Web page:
Growing up in the UK Jewish community, we didn’t have much education about mental illness. Luckily this has changed and the community is now leading the way in terms of talking about the issue and battling the stigma against it.
As an example, I volunteer for the charity Jami – a mental health service for the Jewish community. As part of its service, Jami runs a wellbeing cafe, Head Room, in London. It’s an innovative social enterprise combining a coffee shop, vintage boutique and access point, which places mental health in the heart of the Jewish community.
Daniel Neis of Head Room says: ‘The cafe takes the subject of mental health out of an institutional context and into the heart of the community. ‘We have a wellbeing programme, which has been a great way of getting the community to think about mental health.’
Another project is run by Emma Levinson and her friend Sophie. It’s called the CBT (Cocktails/Cake before Therapy) Cafe. Emma is a member of West London Synagogue, who have supported her. The cafe provides a safe space for people to talk. Emma says: ‘It has been so touching to see people embrace the opportunity to talk and support each other through something that is so stigmatised.’
So how are other faith communities in the UK challenging the stigma surrounding mental health? ‘In the church it was frowned upon: ‘Christians don’t get depressed’
Daniel Heller is from Thrive LDN, an organisation supported by the London Mayor’s Office. It runs Interfaith projects to tackle mental health stigma. He says: ‘Our mental health event in February had 120 people who came together from different backgrounds to learn more. ‘Our panel was chaired by Rabbi Daniel Epstein and brought together the views of young people, health professionals, and faith community representatives. ‘People were there to find ways of supporting good mental health within their communities.’
I also spoke to people from Christian, Muslim, Sikh and Hindu backgrounds. They all had varying experiences with mental health stigma.
Author Jemma Regis says of her experiences as a Christian with depression: ‘I suffered in silence because depression was misunderstood. ‘Growing up in Caribbean culture, there was no such thing as depression. ‘In the church it was frowned upon: ‘Christians don’t get depressed’. ‘The stigma was real. It was seen as a weakness of one’s belief in God. ‘
Youth pastor Samuel Abelioshu adds: ‘In having responsibility as a leader, we often fear how the Church community will perceive us if we open up about our struggles and, therefore, we hide behind the mask that everything is OK. ‘We need to do more to start conversations about faith and mental health.’ Rach Pardner says of the positive aspects in her Church: ‘For me, my faith is the only thing that keeps me going at times. ‘My faith is the community that I never used to have, the family there, support that’s difficult to obtain elsewhere. We have a pastoral team’
The communal aspect of faith is important in protecting against stigma but it can also cause it. In the Muslim, Sikh and Hindu communities though, people are beginning to talk. As Hashmukh Kerai, a British Hindu says: ‘Dealing with mental health in the Hindu/Indian community has been hard. ‘The stigma meant I couldn’t speak out because there is a culture of being tough and very resilient. ‘Thankfully, I have met inspiring people from my background who have shared their personal stories of mental health.’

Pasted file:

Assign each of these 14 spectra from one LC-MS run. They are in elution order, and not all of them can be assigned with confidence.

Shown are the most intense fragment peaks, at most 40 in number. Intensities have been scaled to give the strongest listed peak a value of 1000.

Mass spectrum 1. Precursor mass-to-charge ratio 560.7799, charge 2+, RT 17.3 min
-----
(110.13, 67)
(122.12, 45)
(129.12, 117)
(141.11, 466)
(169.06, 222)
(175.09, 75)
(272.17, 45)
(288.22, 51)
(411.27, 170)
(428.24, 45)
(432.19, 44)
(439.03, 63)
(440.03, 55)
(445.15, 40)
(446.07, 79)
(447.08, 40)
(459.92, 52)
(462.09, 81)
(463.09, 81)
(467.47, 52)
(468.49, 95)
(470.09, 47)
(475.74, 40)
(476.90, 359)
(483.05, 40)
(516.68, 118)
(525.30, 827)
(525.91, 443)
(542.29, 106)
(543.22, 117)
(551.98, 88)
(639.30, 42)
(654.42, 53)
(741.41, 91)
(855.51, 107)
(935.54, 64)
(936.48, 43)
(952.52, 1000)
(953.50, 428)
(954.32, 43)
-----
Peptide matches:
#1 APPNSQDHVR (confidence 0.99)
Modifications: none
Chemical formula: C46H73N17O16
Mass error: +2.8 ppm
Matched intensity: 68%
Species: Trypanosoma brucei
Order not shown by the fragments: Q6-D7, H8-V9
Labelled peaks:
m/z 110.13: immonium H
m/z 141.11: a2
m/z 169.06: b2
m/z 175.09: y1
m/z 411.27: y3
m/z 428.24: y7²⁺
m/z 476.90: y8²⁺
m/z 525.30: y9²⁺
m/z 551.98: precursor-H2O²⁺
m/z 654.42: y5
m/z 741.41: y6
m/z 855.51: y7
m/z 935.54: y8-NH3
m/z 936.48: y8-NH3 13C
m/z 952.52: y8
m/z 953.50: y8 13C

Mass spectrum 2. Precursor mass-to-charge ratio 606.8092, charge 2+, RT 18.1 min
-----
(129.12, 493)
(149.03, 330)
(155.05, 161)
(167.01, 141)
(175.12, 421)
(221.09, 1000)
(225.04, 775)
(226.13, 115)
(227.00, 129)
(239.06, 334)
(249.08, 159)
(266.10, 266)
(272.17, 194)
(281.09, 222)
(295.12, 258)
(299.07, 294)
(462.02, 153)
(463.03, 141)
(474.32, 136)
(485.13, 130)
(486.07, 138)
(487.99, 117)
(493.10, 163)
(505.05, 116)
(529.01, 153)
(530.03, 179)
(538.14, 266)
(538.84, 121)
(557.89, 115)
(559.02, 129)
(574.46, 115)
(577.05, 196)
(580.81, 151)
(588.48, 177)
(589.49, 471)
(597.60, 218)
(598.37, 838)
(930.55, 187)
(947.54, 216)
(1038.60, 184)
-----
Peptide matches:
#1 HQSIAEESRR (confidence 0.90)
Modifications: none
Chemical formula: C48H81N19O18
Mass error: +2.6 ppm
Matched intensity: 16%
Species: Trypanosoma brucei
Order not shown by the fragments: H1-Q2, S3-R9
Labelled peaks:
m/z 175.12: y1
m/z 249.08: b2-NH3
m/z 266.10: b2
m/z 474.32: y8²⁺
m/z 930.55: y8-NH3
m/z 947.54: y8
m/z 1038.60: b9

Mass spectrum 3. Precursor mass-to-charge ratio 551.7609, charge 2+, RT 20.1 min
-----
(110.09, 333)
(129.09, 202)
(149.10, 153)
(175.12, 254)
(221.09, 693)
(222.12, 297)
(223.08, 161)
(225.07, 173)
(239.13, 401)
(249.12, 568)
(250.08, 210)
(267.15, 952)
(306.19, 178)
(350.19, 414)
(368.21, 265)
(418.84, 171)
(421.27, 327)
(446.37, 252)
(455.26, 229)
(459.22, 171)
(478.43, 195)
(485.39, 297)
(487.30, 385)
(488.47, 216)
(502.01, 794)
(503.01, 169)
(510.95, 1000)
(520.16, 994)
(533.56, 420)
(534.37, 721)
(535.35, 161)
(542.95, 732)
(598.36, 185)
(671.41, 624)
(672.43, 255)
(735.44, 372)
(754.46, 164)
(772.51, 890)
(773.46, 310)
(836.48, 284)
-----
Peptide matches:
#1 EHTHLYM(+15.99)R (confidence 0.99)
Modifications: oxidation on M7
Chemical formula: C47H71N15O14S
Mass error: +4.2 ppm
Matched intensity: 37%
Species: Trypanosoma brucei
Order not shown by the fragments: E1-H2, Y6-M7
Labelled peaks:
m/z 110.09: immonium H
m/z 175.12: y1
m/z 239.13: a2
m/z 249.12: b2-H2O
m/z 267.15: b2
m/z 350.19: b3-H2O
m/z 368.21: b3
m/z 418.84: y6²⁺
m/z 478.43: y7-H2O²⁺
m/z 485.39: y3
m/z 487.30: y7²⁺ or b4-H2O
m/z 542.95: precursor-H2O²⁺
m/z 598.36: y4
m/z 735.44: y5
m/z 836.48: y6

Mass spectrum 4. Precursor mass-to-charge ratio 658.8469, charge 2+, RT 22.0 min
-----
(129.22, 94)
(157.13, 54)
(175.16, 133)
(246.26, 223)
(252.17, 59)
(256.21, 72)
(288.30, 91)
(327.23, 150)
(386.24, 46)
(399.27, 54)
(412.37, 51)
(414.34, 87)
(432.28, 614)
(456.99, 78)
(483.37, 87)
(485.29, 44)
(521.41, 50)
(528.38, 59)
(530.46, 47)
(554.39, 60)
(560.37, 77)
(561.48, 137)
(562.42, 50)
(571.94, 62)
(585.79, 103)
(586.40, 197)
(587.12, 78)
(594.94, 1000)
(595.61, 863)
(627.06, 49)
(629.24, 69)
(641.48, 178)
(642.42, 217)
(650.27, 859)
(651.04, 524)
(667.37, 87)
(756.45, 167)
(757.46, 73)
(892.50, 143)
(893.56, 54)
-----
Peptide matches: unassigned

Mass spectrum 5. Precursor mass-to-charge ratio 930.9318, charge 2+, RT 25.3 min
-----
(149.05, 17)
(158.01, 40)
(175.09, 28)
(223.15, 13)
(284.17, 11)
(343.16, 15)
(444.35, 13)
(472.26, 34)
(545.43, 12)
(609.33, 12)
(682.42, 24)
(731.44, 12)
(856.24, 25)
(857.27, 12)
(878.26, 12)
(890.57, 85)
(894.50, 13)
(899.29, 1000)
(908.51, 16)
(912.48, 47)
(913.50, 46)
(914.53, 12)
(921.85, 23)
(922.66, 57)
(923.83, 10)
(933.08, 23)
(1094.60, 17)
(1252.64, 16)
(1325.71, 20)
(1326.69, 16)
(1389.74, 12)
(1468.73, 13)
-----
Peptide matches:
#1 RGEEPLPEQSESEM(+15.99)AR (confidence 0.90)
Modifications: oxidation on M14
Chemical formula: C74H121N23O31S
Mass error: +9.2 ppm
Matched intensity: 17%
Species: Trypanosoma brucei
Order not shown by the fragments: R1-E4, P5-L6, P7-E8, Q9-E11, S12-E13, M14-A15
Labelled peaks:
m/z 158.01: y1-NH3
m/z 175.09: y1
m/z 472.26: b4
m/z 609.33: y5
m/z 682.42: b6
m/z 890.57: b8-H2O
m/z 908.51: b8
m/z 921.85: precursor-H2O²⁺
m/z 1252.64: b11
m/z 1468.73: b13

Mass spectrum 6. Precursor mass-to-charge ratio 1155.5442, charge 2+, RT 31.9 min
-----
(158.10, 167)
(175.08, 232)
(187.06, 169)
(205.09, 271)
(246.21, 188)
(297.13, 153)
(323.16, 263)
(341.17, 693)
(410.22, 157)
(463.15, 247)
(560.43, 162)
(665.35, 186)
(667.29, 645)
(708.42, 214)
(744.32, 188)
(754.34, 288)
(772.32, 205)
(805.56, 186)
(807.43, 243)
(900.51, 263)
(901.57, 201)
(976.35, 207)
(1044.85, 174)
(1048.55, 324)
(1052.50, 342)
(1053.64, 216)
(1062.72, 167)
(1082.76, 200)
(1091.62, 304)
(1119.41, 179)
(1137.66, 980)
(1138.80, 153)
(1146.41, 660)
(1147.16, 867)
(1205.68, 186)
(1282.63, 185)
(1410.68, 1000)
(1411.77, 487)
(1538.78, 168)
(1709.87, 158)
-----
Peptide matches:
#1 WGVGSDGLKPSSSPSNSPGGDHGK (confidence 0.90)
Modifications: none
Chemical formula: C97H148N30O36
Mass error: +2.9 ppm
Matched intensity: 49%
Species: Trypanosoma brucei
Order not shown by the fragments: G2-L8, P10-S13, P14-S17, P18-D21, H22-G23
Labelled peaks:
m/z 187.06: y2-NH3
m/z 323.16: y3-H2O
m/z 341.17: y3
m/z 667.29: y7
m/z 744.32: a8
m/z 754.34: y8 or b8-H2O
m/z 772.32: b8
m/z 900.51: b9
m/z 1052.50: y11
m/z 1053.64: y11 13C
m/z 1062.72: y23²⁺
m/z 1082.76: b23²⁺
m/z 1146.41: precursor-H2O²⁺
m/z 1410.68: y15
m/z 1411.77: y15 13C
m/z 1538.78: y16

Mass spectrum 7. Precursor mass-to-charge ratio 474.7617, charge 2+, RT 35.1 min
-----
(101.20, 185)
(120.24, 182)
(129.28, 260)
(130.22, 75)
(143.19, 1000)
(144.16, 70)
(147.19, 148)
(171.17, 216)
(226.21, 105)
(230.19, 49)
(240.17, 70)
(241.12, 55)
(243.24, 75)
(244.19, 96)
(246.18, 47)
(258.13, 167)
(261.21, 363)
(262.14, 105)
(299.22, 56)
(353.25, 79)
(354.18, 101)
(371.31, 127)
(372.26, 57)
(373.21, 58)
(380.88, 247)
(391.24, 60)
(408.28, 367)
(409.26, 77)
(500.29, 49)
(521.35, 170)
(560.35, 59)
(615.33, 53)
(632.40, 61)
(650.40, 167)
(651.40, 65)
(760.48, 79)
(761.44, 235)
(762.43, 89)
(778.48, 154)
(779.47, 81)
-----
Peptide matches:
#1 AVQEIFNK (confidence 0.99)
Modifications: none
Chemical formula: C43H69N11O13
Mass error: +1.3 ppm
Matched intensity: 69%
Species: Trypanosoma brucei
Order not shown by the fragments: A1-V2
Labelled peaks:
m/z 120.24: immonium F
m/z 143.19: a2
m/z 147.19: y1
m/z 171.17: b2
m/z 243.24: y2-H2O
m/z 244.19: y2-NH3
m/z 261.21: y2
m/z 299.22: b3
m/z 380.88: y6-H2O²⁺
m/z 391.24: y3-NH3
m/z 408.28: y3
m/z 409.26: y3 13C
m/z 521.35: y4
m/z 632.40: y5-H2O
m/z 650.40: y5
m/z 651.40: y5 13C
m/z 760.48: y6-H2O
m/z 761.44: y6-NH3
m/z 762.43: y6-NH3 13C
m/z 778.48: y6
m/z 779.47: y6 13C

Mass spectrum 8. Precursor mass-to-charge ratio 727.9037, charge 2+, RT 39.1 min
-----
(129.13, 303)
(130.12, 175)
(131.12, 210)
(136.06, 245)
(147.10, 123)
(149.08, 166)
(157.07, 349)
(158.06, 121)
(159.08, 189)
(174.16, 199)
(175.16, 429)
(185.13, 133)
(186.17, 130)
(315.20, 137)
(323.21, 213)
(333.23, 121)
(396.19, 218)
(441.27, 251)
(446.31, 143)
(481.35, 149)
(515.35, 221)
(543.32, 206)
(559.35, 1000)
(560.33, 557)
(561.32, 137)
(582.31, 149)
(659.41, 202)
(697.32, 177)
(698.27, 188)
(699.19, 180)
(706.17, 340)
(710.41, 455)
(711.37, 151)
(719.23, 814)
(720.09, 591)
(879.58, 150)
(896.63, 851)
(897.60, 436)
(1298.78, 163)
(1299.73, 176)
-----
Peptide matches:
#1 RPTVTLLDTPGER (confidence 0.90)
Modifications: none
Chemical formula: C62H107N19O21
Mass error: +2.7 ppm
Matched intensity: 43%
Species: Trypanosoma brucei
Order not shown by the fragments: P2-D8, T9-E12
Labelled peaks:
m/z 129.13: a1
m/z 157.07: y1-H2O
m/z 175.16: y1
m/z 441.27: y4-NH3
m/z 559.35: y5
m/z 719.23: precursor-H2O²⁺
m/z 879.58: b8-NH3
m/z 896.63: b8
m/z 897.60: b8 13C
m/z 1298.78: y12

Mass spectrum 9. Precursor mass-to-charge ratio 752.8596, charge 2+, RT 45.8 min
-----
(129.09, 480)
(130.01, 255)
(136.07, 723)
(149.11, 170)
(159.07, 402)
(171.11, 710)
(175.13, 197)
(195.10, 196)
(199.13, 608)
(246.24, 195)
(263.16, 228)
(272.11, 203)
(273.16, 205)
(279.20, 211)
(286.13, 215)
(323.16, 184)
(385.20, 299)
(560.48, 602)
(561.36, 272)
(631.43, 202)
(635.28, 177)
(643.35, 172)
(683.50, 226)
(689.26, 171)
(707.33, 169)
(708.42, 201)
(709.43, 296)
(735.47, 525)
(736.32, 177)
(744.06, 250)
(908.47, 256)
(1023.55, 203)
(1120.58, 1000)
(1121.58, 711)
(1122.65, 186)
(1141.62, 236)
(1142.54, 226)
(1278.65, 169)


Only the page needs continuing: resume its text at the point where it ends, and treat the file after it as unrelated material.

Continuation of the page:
Shuranjeet Singh Takhar, a British Sikh and founder of the Taraki campaign, which aims to make it easier for Punjabi men to speak comfortably about mental health, concurs. ‘In UK Sikh communities there is still a culture of silence,’ he says. ‘Some Sikh men feel unable to discuss mental health openly due to perceptions of masculinity. ‘Younger Sikhs are slowly changing this as it is becoming less stigmatised; I started Taraki after my own personal experiences to help my community be open.’
Sana Kardar, an ex-Muslim living in the UK, says: ‘I have been given a list of prayers and chapters of Quran to say from an Imam, that I should recite to make sure that my mental health issues are not inviting the wrath of God. Mostly I have been shunned.’
Campaigner Tamanna Miah, a UK-Bangladeshi Muslim find this also in her work: ‘There is a lot of shame, fear and secrecy because people often worry about their reputation. ‘The stigma is so damaging to people’s lives, it can make people isolated and housebound, unable to do everyday things.’
But things are slowly starting to change. Myira Khan, a Muslim counsellor and psychotherapist founded the Muslim Counsellor And Psychotherapist Network in 2013. She says: ‘We have created a community of Muslim mental health medical practitioners to develop best practice, build support networks and host events. ‘We also work across the media too, and exchange and share our knowledge and experience. ‘ Things are changing within UK faith communities for the better, with innovative initiatives, but there is still more work to be done to reduce mental health stigma. So what should be done?
‘Change needs to come from within’, says Daniel. ‘That will happen if we enable ideas and information to be shared, and access to training.
‘Investment will help us with these things but, essentially, it’s about culture and relationships. ‘We also need to work with services, to understand more about how to relate to different religious attitudes, and cultures, and to do that we need listen.’
Read more: http://metro.co.uk/2018/03/14/change-needs-to-come-from-within-how-are-faith-communities-tackling-mental-health-stigma-7369113/?ito=cbshare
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